Smartphones can literally store your life – your photos, videos, contact information, location data, messages, email and even financial information. The problem is they aren't smart enough when it comes to protecting the data entrusted to them.
Smart devices can reveal a lot to prying eyes; But — for the first time — hackers can access every last byte of backup data byusing a single password. And cloud storage, by enabling them to download the data off the internet, is their accomplice.
The compromise of an email account, which lead to the resetting of one's password, has now become a major cause for concern. Vladimir Katalov, the CEO, co-founder and co-owner of ElcomSoft CoLtd, explained at Nullcon 2014 how this works in the case of three of the four most popular mobile devices:
Apple iCloud: Apple's cloud storage service, iCloud, suggests backing up your iPhone data to Apple servers which are, in fact, Amazon or Microsoft servers. By design, the only one way to access the backup data is by restoring the backup directly onto the device, and thus, only via a Wi-Fi connection. The truth, however, is everything can be downloaded onto a PC, provided theApple ID and password is there. Apart from backups, iCloud can store iTunes content, photo stream, contacts, iWork documents, application files and more, which can be accessed either from devices signed up to the account or from theicloud.com web site. It is possible to access and download all information stored there, by sending specific requests to iCloud.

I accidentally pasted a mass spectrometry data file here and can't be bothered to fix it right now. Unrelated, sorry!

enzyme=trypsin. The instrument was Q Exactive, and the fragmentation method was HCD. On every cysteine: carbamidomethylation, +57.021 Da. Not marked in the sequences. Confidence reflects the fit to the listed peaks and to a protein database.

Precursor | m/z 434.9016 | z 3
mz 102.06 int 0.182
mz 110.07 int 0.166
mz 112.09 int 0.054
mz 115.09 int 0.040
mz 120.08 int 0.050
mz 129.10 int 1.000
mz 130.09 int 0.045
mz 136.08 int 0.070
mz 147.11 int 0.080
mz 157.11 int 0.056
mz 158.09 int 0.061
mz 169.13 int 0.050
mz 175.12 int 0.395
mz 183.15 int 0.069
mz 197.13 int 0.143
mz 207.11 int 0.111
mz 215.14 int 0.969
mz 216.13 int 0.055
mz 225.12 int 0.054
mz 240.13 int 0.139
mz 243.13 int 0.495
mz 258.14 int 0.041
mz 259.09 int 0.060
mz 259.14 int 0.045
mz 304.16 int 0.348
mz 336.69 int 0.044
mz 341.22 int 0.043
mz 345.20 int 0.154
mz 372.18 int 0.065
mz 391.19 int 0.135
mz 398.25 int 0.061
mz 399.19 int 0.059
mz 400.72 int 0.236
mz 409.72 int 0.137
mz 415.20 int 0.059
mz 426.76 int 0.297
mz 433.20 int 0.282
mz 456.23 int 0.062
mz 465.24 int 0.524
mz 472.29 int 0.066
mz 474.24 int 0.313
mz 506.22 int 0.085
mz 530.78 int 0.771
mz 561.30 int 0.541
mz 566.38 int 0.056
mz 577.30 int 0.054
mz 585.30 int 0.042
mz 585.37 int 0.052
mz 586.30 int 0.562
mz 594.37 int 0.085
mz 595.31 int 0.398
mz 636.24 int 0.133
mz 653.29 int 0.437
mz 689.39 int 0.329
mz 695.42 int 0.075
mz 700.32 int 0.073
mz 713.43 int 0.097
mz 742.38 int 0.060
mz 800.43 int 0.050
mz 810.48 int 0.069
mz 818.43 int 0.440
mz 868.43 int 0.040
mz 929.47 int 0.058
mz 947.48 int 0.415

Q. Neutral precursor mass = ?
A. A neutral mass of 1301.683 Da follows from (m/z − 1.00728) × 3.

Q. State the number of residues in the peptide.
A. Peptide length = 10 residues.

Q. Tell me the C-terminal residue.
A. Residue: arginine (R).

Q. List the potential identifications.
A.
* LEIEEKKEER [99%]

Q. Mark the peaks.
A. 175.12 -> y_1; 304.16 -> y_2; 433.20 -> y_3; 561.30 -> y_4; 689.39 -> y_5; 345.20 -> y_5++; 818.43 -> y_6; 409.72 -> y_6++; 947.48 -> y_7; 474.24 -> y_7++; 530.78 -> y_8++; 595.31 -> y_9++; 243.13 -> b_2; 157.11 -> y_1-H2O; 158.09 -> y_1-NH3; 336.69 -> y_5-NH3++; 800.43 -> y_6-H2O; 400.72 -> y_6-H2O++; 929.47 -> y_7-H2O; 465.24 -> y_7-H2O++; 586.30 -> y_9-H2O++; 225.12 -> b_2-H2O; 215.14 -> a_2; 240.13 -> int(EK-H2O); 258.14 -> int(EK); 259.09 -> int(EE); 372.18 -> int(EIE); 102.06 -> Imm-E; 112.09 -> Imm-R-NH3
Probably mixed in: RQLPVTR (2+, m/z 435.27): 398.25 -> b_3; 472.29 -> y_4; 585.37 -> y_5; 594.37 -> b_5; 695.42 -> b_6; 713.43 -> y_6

BlackBerry: The device backups created with BlackBerry Desktop Software were easy enough to dissect. The password protection proved relatively easy to crack. For Blackberry 10 devices, there is a new software: BlackBerry Link. Though there is no device password for the phones, backup data is encrypted using the BlackBerry ID (and password), as well as device-specific data, and moreover some specific data that should be obtained from BlackBerry servers (Olympia Service). By design, it is not possible to restore BlackBerry backups to another device, but it's now possible to hack backups made with BlackBerry Link, provided one has the ID, password and access to the aforementioned service.
Note: BlackBerry itself can do this regardless of the backup security settings one might have.
Windows Phone 8: Not all the data from the device is stored in Microsoft OneDrive, the Windows cloud storage service. What you can get is a list of apps installed, call history, accounts set up, IE favourites, media files (photos and videos), and all settings. Again, by design, one can only restore the backup to the smartphone. However, there is a way to pull all of this information by fooling the Microsoft servers using the same trickery hackers would perform on the iCloud service.